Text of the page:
FCC sets timelines for Huawei rip and replace reimbursement

The Federal Communications Commission has set timelines for rip and replace reimbursement, where broadband providers can apply to participate in the $1.9 billion program that covers costs for swapping out existing Huawei and ZTE network equipment and services deemed national security risks.  

The application filing window opens October 29, 2021 and closes January 14, 2022. During that time service providers can submit cost estimates for the removal, replacement and disposal of equipment covered by the program.

In early Q1 2022 the FCC will release a public notice announcing accepted applications, with the regulator issuing funding allocation decisions in early Q2. In the second quarter of 2022, participants can start submitting invoices for the actual costs they incurred and will receive reimbursement payments.  

RELATED: Mavenir, Adtran, Nokia express interest in Huawei rip and replace program

Any advanced communications provider with 10 million or fewer customers, including schools, libraries and healthcare providers are eligible to apply. Huawei and ZTE equipment covered by the program had to have been purchased on or before June 30, 2020.

The program applies to both wired and wireless networks.

Alongside a public notice (PDF) issued Monday, the FCC released a rip and replace reimbursement FAQ sheet.

Some technology upgrades are eligible for reimbursement – for example, replacing older mobile wireless networks with 4G LTE equipment that is 5G-ready is considered a comparable replacement.

The program won’t cover upgrades such as replacing microwave backhaul with fiber or last-mile fixed wireless with fiber-to-the-premises. Providers also can’t be reimbursed for replacing fixed wireless links with fiber.

Reimbursements don’t include end-user devices, such as replacing non-Huawei or ZTE mobile handsets, IoT devices, or customer premise equipment like routers.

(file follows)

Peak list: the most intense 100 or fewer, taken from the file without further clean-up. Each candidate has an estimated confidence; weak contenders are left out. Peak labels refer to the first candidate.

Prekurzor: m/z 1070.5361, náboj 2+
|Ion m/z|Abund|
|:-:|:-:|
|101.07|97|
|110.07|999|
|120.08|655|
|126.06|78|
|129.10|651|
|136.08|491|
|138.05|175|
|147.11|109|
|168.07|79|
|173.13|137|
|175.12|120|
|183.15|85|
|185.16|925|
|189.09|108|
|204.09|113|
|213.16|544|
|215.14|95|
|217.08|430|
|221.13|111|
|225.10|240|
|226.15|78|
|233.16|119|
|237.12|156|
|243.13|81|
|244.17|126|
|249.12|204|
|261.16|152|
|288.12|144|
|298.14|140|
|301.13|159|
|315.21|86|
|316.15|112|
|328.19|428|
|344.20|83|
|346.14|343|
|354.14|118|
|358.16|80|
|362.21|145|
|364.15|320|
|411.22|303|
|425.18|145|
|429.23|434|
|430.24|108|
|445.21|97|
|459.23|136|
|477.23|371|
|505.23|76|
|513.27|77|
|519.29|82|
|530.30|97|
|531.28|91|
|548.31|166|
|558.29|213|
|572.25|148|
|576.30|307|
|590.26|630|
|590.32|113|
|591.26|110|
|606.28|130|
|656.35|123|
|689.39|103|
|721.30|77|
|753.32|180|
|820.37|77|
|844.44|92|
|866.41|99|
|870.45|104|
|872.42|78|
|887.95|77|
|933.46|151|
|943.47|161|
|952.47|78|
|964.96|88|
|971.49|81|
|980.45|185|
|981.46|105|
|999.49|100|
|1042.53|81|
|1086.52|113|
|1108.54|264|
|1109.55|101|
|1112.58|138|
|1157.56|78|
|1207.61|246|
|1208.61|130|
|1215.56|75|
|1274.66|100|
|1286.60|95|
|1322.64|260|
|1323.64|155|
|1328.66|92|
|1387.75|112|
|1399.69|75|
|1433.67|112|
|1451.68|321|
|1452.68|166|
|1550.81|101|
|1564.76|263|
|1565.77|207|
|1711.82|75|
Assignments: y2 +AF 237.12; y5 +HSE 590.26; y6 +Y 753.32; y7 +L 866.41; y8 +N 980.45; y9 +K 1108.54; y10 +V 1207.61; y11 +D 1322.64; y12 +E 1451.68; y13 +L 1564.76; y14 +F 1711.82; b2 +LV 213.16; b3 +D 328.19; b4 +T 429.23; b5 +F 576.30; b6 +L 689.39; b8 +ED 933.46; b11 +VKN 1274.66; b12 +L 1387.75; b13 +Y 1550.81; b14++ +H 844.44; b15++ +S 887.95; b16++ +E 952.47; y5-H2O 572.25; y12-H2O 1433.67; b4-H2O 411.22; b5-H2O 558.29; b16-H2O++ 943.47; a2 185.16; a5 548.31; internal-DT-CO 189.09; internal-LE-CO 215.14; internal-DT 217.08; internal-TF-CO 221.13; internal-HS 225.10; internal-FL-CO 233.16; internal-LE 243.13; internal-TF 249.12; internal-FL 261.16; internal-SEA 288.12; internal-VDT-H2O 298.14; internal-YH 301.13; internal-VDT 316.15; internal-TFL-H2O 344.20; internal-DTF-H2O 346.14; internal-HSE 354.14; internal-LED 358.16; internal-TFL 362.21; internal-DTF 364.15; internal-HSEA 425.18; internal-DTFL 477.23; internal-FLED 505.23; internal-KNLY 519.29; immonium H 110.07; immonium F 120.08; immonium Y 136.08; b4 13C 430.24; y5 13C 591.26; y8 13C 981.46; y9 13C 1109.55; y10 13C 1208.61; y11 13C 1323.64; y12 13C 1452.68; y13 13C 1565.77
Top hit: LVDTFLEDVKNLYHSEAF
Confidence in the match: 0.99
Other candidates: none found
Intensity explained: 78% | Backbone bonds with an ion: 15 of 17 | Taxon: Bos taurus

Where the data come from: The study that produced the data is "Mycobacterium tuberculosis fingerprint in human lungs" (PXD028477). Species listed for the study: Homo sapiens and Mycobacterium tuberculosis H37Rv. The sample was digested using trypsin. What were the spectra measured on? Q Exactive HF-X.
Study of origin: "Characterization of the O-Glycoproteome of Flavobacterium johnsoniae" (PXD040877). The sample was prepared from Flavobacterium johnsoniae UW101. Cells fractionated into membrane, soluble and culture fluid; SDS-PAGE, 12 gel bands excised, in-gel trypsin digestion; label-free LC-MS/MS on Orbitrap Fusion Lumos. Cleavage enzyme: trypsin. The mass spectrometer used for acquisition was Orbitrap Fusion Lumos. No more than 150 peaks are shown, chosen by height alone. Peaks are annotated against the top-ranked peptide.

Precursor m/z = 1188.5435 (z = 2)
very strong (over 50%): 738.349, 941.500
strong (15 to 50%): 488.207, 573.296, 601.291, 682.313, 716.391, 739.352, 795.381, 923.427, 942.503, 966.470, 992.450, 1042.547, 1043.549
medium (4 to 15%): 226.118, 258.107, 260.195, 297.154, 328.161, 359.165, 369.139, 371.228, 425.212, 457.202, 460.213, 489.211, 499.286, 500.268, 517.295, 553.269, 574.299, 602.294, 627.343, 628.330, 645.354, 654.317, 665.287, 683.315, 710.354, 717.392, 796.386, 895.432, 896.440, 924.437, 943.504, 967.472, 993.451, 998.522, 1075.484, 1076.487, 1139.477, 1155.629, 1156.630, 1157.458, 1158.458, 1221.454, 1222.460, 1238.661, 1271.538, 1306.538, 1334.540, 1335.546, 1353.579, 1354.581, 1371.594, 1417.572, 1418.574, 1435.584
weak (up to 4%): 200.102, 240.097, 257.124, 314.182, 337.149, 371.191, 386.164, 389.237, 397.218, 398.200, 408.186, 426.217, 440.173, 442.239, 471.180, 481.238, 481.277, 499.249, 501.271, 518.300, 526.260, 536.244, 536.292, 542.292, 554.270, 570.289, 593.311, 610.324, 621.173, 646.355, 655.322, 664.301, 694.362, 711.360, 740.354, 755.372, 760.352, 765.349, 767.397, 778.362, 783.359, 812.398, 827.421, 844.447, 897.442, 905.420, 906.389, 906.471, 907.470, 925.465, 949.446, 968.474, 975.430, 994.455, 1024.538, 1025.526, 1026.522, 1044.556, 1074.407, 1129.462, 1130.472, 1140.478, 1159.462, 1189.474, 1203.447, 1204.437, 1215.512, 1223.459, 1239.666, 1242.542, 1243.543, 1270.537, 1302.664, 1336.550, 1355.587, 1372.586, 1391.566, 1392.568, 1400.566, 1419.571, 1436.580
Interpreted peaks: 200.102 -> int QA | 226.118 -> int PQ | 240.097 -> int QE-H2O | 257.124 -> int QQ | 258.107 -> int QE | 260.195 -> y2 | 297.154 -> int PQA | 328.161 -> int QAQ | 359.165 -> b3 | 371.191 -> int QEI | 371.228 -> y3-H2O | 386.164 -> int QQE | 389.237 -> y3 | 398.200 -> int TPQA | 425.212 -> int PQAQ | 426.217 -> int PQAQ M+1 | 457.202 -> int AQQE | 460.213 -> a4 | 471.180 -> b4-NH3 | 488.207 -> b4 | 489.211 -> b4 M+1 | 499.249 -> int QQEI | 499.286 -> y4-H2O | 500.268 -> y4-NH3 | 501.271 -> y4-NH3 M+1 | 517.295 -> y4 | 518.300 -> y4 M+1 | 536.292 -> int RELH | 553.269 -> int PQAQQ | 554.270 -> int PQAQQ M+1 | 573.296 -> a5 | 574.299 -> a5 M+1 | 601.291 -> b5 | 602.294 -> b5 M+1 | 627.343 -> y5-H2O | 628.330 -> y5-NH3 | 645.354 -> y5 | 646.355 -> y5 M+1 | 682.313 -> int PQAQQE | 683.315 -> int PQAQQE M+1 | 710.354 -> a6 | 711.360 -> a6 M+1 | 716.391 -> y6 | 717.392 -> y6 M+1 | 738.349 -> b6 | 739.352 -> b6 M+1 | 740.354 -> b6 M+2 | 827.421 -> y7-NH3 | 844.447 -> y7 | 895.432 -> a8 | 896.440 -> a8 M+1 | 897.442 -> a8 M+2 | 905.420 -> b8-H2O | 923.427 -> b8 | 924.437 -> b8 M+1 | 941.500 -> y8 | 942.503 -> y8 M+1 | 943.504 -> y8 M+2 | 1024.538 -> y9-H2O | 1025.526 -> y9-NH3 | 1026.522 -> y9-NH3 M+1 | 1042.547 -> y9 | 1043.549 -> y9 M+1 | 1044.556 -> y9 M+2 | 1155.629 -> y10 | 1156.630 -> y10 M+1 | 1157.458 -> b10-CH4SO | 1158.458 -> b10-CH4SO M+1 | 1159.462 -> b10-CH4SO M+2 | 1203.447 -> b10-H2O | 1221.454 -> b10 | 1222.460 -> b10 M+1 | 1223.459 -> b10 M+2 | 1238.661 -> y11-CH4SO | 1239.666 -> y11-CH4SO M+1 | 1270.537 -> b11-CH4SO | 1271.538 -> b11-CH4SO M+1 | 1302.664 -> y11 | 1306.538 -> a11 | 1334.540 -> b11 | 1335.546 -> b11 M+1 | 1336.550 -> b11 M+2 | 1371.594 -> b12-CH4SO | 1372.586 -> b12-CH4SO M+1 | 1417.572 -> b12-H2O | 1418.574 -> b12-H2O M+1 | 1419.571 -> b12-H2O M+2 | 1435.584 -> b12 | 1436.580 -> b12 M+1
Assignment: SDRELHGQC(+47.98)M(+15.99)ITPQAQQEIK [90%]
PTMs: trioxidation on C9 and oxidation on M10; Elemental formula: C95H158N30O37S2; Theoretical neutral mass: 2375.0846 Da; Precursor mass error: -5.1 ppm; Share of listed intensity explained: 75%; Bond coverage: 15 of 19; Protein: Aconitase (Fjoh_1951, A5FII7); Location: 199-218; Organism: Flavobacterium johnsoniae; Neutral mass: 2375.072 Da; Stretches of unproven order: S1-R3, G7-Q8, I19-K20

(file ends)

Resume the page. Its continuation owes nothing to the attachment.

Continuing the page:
Funds can reimburse new tower construction, if for example existing towers can’t be reinforced to support new pieces of equipment. Those instances will be decided on a case-by-case basis.

RELATED: FCC advances $1.9B program to rip and replace Huawei gear

The effort to remove Huawei and ZTE gear from existing networks has already been a multi-year endeavor. In late December 2020, around $1.9 billion was appropriated to carry out the Secure and Trusted Communications Networks Act of 2019. The FCC finalized reimbursement program rules this summer.

Some network vendors have already announced wins to replace insecure network gear, including Ericsson, Nokia, and Mavenir.

The Competitive Carriers Association (CCA) has said at least 15 members identified covered equipment in their networks and are expected to participate in the program. The Rural Wireless Association (RWA), which represents wireless carriers with less than 100,000 subscribers, has been active in the proceeding.

In a petition filed last week, RWA again urged the FCC to reconsider part of its Third Report and Order (PDF) on the matter.

The group wants a general extension to the one-year timeline to remove and replace existing network gear, saying the FCC didn’t address commenters’ concerns about supply chain and labor shortages.  

The Secure Networks Act authorizes the FCC to grant a six-month extension, but the regulator had determined it was premature to extend before an actual deadline was set, saying it would go against Congress’ intent of a one-year rip and replace term. The FCC will consider extensions on a case-by-case basis.

RELATED: CCA says at least 15 members will apply to replace Huawei gear

However, RWA said shortage issues have only worsened since the group and others last requested an extension. (Nokia and CCA were among those calling for a blanket six-month extension).

“Multiple applicants will receive funding apportionment contemporaneously, and to comply with the one year removal, replacement, and disposal term applicants will be in a race with each other to purchase and install already limited approved equipment and hire installers from a limited pool, creating a further squeeze on supply and labor as well as an increase in costs due to supply shortages,” wrote RWA in the September 22 filing (PDF). “These current and ongoing compliance shortages necessitate an immediate general extension.”

An ad-hoc method, the group argued, would put further strain on limited resources and deplete funds paid for extension applications and associated costs that could instead have gone to equipment.

Smaller and rural carriers that can’t afford added expenses for extensions, or costs of penalties from not complying with the rip and replace mandate – including lost revenue and inability to participate in the Universal Service Fund – would likely feel the impacts, according to RWA.